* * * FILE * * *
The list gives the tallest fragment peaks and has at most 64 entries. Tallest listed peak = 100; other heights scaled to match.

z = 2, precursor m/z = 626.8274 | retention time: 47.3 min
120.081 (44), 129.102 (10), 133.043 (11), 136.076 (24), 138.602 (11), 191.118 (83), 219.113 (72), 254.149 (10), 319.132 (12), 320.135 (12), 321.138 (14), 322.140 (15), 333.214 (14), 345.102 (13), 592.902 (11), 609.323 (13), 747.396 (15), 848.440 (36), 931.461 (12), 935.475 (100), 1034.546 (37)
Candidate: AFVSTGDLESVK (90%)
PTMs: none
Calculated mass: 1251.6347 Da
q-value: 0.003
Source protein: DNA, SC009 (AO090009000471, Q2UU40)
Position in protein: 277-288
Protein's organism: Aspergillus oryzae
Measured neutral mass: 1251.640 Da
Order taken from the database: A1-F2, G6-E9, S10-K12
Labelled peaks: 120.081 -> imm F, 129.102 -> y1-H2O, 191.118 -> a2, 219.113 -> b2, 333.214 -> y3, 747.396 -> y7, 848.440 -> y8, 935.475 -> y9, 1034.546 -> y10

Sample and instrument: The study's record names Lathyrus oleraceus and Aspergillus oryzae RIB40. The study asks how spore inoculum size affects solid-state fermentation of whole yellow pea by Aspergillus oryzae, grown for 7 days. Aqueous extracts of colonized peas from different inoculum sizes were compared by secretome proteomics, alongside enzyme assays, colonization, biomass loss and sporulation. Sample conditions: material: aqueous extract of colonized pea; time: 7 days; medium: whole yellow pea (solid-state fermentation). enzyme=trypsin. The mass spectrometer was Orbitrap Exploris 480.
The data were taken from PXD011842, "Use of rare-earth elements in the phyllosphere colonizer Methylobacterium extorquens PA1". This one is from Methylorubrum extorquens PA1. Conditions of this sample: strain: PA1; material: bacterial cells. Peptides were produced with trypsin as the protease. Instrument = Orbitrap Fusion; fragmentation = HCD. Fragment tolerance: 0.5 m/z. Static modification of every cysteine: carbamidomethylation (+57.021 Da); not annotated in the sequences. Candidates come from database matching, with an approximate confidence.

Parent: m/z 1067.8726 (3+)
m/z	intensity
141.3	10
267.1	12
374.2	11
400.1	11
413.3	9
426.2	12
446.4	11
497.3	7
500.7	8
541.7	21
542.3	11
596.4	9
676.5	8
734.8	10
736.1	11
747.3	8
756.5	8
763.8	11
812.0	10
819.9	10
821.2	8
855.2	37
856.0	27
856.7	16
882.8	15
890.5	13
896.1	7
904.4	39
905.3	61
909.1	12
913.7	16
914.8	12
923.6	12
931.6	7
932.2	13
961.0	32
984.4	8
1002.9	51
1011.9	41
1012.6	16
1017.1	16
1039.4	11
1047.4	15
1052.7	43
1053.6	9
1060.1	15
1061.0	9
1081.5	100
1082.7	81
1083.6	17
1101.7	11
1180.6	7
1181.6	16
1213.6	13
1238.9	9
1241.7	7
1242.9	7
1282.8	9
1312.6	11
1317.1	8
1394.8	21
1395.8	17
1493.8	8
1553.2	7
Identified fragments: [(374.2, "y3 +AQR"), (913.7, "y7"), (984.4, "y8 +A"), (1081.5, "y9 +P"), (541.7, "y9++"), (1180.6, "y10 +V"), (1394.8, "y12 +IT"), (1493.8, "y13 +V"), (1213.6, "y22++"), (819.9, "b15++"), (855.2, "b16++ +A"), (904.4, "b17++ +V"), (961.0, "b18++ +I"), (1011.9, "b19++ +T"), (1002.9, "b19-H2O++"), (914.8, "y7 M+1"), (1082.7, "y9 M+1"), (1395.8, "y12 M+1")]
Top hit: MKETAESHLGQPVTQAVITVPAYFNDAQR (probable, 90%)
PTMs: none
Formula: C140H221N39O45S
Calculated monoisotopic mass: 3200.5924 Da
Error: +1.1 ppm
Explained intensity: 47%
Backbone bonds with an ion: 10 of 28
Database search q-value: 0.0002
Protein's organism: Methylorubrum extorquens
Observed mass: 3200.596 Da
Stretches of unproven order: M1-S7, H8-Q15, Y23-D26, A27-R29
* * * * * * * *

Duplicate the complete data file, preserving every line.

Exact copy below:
The list gives the tallest fragment peaks and has at most 64 entries. Tallest listed peak = 100; other heights scaled to match.

z = 2, precursor m/z = 626.8274 | retention time: 47.3 min
120.081 (44), 129.102 (10), 133.043 (11), 136.076 (24), 138.602 (11), 191.118 (83), 219.113 (72), 254.149 (10), 319.132 (12), 320.135 (12), 321.138 (14), 322.140 (15), 333.214 (14), 345.102 (13), 592.902 (11), 609.323 (13), 747.396 (15), 848.440 (36), 931.461 (12), 935.475 (100), 1034.546 (37)
Candidate: AFVSTGDLESVK (90%)
PTMs: none
Calculated mass: 1251.6347 Da
q-value: 0.003
Source protein: DNA, SC009 (AO090009000471, Q2UU40)
Position in protein: 277-288
Protein's organism: Aspergillus oryzae
Measured neutral mass: 1251.640 Da
Order taken from the database: A1-F2, G6-E9, S10-K12
Labelled peaks: 120.081 -> imm F, 129.102 -> y1-H2O, 191.118 -> a2, 219.113 -> b2, 333.214 -> y3, 747.396 -> y7, 848.440 -> y8, 935.475 -> y9, 1034.546 -> y10

Sample and instrument: The study's record names Lathyrus oleraceus and Aspergillus oryzae RIB40. The study asks how spore inoculum size affects solid-state fermentation of whole yellow pea by Aspergillus oryzae, grown for 7 days. Aqueous extracts of colonized peas from different inoculum sizes were compared by secretome proteomics, alongside enzyme assays, colonization, biomass loss and sporulation. Sample conditions: material: aqueous extract of colonized pea; time: 7 days; medium: whole yellow pea (solid-state fermentation). enzyme=trypsin. The mass spectrometer was Orbitrap Exploris 480.
The data were taken from PXD011842, "Use of rare-earth elements in the phyllosphere colonizer Methylobacterium extorquens PA1". This one is from Methylorubrum extorquens PA1. Conditions of this sample: strain: PA1; material: bacterial cells. Peptides were produced with trypsin as the protease. Instrument = Orbitrap Fusion; fragmentation = HCD. Fragment tolerance: 0.5 m/z. Static modification of every cysteine: carbamidomethylation (+57.021 Da); not annotated in the sequences. Candidates come from database matching, with an approximate confidence.

Parent: m/z 1067.8726 (3+)
m/z	intensity
141.3	10
267.1	12
374.2	11
400.1	11
413.3	9
426.2	12
446.4	11
497.3	7
500.7	8
541.7	21
542.3	11
596.4	9
676.5	8
734.8	10
736.1	11
747.3	8
756.5	8
763.8	11
812.0	10
819.9	10
821.2	8
855.2	37
856.0	27
856.7	16
882.8	15
890.5	13
896.1	7
904.4	39
905.3	61
909.1	12
913.7	16
914.8	12
923.6	12
931.6	7
932.2	13
961.0	32
984.4	8
1002.9	51
1011.9	41
1012.6	16
1017.1	16
1039.4	11
1047.4	15
1052.7	43
1053.6	9
1060.1	15
1061.0	9
1081.5	100
1082.7	81
1083.6	17
1101.7	11
1180.6	7
1181.6	16
1213.6	13
1238.9	9
1241.7	7
1242.9	7
1282.8	9
1312.6	11
1317.1	8
1394.8	21
1395.8	17
1493.8	8
1553.2	7
Identified fragments: [(374.2, "y3 +AQR"), (913.7, "y7"), (984.4, "y8 +A"), (1081.5, "y9 +P"), (541.7, "y9++"), (1180.6, "y10 +V"), (1394.8, "y12 +IT"), (1493.8, "y13 +V"), (1213.6, "y22++"), (819.9, "b15++"), (855.2, "b16++ +A"), (904.4, "b17++ +V"), (961.0, "b18++ +I"), (1011.9, "b19++ +T"), (1002.9, "b19-H2O++"), (914.8, "y7 M+1"), (1082.7, "y9 M+1"), (1395.8, "y12 M+1")]
Top hit: MKETAESHLGQPVTQAVITVPAYFNDAQR (probable, 90%)
PTMs: none
Formula: C140H221N39O45S
Calculated monoisotopic mass: 3200.5924 Da
Error: +1.1 ppm
Explained intensity: 47%
Backbone bonds with an ion: 10 of 28
Database search q-value: 0.0002
Protein's organism: Methylorubrum extorquens
Observed mass: 3200.596 Da
Stretches of unproven order: M1-S7, H8-Q15, Y23-D26, A27-R29